How to Build Your Own Sqoop Plugin

July 24, 2018 Sunayan Saikia

By Ankhimita Paul Choudhury & Sunayan Saikia

As you might already know, Apache Sqoop is a tool designed for efficiently transferring bulk data between Apache Hadoop and structured data stores such as relational databases (MySql, Oracle, Netezza etc.).

As we hacked into Sqoop, an interesting thing that we found is the plugin framework that it supports, which lets us to create our own custom tool in Sqoop to function like any other inbuilt tools (commands) that Sqoop has, such as import, export, create-hive-table, list-tables, etc. Creating a custom tool enables us to implement our own logic into Sqoop as per our need.

You can use the following steps as a guide to develop your own Sqoop plugin from scratch.

Defining the Sqoop plugin

If we want to have a custom tool in Sqoop (apart from the tools already provided by Sqoop, such as import tool, export tool, create-hive-table tool, etc.) to implement our own specific requirements, we must then create a Sqoop plugin to have this special tool that contains all of the features that we require for our use case.

That basically involves designing our classes under the realm of norms defined in the plugin architecture that Sqoop needs us to follow. The plugin that we create will have to have a base class (plugin class), which will contain the fully developed custom tool within it.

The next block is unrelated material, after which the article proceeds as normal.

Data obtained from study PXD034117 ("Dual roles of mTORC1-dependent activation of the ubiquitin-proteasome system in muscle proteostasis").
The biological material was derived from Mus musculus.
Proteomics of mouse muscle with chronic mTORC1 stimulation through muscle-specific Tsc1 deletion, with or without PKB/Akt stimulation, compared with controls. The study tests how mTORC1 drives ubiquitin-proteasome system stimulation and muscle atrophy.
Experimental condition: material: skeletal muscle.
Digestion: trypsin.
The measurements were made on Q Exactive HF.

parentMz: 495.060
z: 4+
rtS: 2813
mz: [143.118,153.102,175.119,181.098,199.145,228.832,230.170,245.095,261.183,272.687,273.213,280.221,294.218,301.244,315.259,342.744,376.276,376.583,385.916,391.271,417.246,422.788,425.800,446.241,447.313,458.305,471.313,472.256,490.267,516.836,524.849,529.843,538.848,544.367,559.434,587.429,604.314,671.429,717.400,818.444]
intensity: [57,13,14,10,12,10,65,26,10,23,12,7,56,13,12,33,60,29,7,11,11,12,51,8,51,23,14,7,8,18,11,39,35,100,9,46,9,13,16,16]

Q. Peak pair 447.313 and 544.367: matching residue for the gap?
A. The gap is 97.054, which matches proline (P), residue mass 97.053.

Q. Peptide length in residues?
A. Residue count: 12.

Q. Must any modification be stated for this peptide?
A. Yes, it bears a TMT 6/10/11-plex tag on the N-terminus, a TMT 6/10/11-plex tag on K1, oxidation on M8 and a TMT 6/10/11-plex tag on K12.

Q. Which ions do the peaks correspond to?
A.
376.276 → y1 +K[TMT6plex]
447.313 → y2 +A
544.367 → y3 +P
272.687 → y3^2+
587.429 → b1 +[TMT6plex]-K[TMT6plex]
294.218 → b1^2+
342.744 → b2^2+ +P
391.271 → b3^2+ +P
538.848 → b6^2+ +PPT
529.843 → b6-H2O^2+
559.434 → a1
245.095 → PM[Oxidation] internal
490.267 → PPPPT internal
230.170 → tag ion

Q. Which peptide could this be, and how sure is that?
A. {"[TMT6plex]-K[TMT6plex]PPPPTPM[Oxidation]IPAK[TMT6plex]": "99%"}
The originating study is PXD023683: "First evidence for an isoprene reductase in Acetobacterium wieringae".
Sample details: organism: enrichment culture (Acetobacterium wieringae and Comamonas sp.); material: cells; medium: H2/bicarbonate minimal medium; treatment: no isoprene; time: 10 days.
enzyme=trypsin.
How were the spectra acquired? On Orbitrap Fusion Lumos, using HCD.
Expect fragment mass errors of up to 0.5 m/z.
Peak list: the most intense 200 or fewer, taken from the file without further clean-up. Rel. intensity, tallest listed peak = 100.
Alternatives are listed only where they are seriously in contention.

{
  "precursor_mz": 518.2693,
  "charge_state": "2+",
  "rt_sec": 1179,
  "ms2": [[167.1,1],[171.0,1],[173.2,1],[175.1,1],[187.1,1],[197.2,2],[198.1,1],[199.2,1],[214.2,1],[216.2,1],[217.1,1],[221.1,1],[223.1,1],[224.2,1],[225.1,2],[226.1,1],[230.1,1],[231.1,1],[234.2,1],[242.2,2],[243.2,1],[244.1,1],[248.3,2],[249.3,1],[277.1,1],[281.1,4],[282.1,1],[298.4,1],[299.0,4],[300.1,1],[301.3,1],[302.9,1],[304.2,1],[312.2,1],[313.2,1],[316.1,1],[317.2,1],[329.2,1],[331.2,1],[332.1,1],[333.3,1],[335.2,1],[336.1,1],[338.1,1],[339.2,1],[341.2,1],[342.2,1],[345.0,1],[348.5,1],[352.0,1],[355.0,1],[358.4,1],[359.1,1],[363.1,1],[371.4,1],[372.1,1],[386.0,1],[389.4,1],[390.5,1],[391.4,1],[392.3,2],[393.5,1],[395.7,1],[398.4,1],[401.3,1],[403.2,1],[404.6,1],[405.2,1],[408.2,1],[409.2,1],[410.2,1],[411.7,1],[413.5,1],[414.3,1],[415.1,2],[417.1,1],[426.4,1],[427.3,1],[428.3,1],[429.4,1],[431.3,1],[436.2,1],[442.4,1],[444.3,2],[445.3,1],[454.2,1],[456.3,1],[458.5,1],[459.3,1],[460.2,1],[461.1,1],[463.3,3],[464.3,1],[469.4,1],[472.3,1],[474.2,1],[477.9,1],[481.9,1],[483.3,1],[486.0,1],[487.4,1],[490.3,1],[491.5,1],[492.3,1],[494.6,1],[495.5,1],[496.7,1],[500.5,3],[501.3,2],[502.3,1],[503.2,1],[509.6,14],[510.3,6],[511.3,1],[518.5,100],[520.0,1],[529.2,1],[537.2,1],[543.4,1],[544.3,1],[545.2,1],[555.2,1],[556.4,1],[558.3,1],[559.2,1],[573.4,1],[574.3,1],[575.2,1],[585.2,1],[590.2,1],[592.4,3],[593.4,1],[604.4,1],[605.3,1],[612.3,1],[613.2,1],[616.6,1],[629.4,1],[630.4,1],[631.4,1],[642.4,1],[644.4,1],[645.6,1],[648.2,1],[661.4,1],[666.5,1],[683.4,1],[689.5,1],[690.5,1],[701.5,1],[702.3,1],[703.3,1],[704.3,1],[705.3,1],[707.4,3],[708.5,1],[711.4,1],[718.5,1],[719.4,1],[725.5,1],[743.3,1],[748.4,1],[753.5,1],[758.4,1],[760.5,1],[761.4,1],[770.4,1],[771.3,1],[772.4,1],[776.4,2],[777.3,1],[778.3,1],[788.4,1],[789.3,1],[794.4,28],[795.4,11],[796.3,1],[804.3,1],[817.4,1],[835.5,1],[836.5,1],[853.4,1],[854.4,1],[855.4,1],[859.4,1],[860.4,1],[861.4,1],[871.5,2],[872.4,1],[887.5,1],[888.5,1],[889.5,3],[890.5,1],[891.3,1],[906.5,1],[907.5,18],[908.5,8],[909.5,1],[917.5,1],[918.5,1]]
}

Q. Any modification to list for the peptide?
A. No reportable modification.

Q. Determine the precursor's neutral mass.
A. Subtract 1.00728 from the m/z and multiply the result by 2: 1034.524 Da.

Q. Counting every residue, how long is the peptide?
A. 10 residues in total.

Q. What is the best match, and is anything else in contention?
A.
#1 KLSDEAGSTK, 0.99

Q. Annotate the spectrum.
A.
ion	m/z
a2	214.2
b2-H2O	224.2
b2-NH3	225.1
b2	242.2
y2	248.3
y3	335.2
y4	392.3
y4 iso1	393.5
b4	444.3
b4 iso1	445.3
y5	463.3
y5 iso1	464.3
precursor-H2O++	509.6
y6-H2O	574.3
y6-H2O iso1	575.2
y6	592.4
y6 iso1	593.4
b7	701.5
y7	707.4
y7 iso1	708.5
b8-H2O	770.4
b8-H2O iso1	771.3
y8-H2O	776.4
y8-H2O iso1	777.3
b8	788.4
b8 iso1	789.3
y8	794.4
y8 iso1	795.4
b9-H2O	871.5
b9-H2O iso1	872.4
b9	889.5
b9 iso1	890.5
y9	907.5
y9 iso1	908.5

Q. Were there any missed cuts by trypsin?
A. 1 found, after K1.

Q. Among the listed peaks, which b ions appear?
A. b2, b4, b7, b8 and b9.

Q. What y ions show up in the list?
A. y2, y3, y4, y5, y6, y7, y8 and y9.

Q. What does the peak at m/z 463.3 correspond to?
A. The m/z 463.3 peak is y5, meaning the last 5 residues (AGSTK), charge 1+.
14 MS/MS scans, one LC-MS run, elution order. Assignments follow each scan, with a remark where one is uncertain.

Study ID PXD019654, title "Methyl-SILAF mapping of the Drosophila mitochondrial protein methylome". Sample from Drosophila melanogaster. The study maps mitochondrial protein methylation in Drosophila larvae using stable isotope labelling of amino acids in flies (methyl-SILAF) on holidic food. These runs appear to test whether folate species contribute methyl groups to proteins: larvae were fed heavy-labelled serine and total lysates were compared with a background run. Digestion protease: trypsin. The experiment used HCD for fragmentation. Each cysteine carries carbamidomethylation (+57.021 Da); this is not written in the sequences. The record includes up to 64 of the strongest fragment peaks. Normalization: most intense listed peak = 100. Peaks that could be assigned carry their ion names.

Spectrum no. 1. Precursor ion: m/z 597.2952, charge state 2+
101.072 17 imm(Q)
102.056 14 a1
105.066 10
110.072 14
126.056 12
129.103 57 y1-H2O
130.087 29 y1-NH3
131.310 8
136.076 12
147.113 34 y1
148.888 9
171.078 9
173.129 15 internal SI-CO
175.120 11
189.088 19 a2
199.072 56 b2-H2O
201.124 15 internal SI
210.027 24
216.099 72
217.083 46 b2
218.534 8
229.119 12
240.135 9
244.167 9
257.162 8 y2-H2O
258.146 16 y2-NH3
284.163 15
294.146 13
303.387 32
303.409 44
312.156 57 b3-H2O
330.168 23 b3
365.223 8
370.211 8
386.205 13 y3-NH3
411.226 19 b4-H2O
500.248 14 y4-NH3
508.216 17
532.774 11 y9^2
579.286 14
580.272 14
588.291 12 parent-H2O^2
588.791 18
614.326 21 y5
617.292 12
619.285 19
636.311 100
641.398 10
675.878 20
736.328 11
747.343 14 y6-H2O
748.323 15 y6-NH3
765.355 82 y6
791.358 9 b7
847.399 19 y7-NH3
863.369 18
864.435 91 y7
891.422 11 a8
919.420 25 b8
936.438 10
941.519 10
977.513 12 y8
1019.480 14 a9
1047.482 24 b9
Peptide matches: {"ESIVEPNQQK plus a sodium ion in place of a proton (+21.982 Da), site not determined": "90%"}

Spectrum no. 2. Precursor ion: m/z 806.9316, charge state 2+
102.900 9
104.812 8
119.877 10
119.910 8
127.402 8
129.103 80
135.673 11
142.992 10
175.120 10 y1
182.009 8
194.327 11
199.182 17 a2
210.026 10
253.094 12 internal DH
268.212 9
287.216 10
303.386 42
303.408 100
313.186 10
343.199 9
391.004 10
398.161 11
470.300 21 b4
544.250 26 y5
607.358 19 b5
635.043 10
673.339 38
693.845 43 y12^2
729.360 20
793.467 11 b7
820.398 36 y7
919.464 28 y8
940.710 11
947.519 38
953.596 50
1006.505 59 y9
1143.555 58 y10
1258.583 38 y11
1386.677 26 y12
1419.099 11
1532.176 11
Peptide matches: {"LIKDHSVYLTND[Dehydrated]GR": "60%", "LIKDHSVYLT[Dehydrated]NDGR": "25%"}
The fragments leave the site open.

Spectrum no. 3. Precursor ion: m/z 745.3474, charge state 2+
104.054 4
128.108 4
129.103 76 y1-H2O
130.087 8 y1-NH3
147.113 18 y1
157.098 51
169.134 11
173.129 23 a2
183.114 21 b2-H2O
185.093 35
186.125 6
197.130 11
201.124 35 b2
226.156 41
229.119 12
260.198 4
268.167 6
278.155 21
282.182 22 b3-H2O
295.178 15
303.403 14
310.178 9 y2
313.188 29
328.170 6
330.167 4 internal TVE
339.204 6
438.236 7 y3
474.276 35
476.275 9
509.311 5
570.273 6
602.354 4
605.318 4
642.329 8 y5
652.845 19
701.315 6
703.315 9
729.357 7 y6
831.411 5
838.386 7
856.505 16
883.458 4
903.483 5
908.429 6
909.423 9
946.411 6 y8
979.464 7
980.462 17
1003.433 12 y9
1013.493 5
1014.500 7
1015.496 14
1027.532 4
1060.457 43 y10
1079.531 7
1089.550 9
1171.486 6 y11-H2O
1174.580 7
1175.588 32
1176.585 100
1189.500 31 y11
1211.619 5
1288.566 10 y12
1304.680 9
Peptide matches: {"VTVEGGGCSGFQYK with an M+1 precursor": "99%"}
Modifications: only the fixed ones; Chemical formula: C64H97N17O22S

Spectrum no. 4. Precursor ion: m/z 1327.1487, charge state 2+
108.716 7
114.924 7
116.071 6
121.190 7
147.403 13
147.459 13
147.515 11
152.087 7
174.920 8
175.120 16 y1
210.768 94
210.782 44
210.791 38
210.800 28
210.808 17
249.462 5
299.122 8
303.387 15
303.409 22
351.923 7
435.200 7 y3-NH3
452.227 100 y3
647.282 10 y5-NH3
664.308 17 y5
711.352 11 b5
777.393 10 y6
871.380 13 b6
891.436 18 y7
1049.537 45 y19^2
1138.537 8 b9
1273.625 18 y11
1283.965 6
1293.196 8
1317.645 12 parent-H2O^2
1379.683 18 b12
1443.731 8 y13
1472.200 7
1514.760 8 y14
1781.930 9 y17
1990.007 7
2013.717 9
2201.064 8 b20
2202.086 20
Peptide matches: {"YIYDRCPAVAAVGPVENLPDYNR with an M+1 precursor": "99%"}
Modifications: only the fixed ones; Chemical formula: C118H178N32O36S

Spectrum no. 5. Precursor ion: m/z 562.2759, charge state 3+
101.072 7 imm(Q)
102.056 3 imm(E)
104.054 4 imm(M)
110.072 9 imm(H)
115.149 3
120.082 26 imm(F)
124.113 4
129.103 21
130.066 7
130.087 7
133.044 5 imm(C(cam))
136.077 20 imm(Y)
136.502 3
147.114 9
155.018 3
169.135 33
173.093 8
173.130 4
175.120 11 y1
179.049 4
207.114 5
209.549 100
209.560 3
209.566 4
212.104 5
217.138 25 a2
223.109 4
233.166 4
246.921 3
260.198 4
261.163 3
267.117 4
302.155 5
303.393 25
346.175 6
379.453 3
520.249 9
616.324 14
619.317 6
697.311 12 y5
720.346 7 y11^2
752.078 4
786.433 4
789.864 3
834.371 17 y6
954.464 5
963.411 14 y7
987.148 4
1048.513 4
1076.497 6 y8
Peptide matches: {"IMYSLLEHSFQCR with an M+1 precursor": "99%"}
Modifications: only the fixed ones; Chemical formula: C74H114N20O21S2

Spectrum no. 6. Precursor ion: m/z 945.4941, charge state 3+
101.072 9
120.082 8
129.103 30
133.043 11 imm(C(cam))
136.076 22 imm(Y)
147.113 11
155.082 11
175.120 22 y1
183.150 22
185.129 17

Considering when to use a custom Sqoop plugin

The current stable version of Sqoop, being 1.4.6, is missing some of the following features:

  • A simple 'Test connection' feature to a source JDBC URL
  • Creating external hive tables and loading data into them
  • Supporting impersonation

We can implement anything of that sort using our own custom sqoop plugin. The reason we are considering the aforementioned Sqoop version for our example is that - at the time we are writing this article - most of the Hadoop distros such as CDH, HDP, MapR officially supports only Sqoop 1.4.6.

Implementing a Sqoop plugin

The creation and implementation of a Sqoop plugin is illustrated in the following 6 steps:

1. Create a project and prepare it for developing your custom sqoop plugin

  • Create a project (We suggest a Maven project).
  • Get all the dependencies of Apache Sqoop [get sqoop-1.4.6.jar installed in your local Maven repository or get it from central Maven repository, if available].

Tip: If you are using Maven to build the project and want to do a local installation of the Sqoop dependency, download the Sqoop jar (here’s a link to download) and use the following command: